“As the lamp consumes oil, the path realises Nibbana”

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convivium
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Re: what gets reborn

Post by convivium » Wed Jan 16, 2013 10:40 pm

Only by eliminating ignorance can the dependent origination sequence cease and by extension samsara. Correct?
Just keep breathing in and out like this. Don't be interested in anything else. It doesn't matter even if someone is standing on their head with their ass in the air. Don't pay it any attention. Just stay with the in-breath and the out-breath. Concentrate your awareness on the breath. Just keep doing it. http://www.ajahnchah.org/book/Just_Do_It_1_2.php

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retrofuturist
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Re: what gets reborn

Post by retrofuturist » Wed Jan 16, 2013 10:42 pm

Greetings,
SarathW wrote:Ignorance is not the first cause.
... of samsaric existence, it is.

Metta,
Retro. :)
"Do not force others, including children, by any means whatsoever, to adopt your views, whether by authority, threat, money, propaganda, or even education." - Ven. Thich Nhat Hanh

"The uprooting of identity is seen by the noble ones as pleasurable; but this contradicts what the whole world sees." (Snp 3.12)

"One discerns wrong view as wrong view, and right view as right view. This is one's right view." (MN 117)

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convivium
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Re: what gets reborn

Post by convivium » Wed Jan 16, 2013 10:52 pm

... of samsaric existence, it is.
if so, it seems that consciousness must exist independent of samsara; without consciousness, how could ignorance arise as samsara's first cause?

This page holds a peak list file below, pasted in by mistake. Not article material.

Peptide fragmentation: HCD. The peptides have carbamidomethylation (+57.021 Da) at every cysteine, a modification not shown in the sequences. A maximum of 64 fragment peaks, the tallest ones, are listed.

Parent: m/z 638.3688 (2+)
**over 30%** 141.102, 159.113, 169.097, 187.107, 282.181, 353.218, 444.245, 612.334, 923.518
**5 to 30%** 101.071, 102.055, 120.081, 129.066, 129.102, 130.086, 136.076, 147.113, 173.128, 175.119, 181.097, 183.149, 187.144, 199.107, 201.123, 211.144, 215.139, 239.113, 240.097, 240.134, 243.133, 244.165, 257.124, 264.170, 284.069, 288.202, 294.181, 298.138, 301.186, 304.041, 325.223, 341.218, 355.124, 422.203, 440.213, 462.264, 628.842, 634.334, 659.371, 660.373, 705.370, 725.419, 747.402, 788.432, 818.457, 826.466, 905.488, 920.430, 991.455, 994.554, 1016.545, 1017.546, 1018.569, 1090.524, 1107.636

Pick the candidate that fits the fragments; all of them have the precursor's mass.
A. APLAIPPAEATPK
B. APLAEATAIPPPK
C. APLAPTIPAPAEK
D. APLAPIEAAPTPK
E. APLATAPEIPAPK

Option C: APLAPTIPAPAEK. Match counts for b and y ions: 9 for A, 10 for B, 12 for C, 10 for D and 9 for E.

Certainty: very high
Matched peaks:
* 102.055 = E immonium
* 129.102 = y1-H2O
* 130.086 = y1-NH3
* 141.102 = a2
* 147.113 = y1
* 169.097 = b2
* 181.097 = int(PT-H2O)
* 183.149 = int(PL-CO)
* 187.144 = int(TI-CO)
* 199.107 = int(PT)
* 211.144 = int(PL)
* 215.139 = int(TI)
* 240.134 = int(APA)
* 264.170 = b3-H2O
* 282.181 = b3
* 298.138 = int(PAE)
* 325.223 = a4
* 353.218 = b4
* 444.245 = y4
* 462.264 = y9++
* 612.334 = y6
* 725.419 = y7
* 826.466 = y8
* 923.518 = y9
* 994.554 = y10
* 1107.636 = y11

edit:
i think the first cause of the universe (samsara) is one of the buddha's deliberately unanswered questions. in any case, if consciousness (intentionality, kamma, etc*) has an effect in future rebirth or lack thereof, and it doesn't have a biological foundation, then what is it, where does it come from, and how does it work?

*the sort of consciousness mentioned in sariputta's sutta above is equated with discernment. i am assuming that without consciousness, intentionality and kamma couldn't happen. hence, this consciousness seems to be the major cause or condition for rebirth or lack thereof.
Last edited by convivium on Wed Jan 16, 2013 11:02 pm, edited 1 time in total.
Just keep breathing in and out like this. Don't be interested in anything else. It doesn't matter even if someone is standing on their head with their ass in the air. Don't pay it any attention. Just stay with the in-breath and the out-breath. Concentrate your awareness on the breath. Just keep doing it. http://www.ajahnchah.org/book/Just_Do_It_1_2.php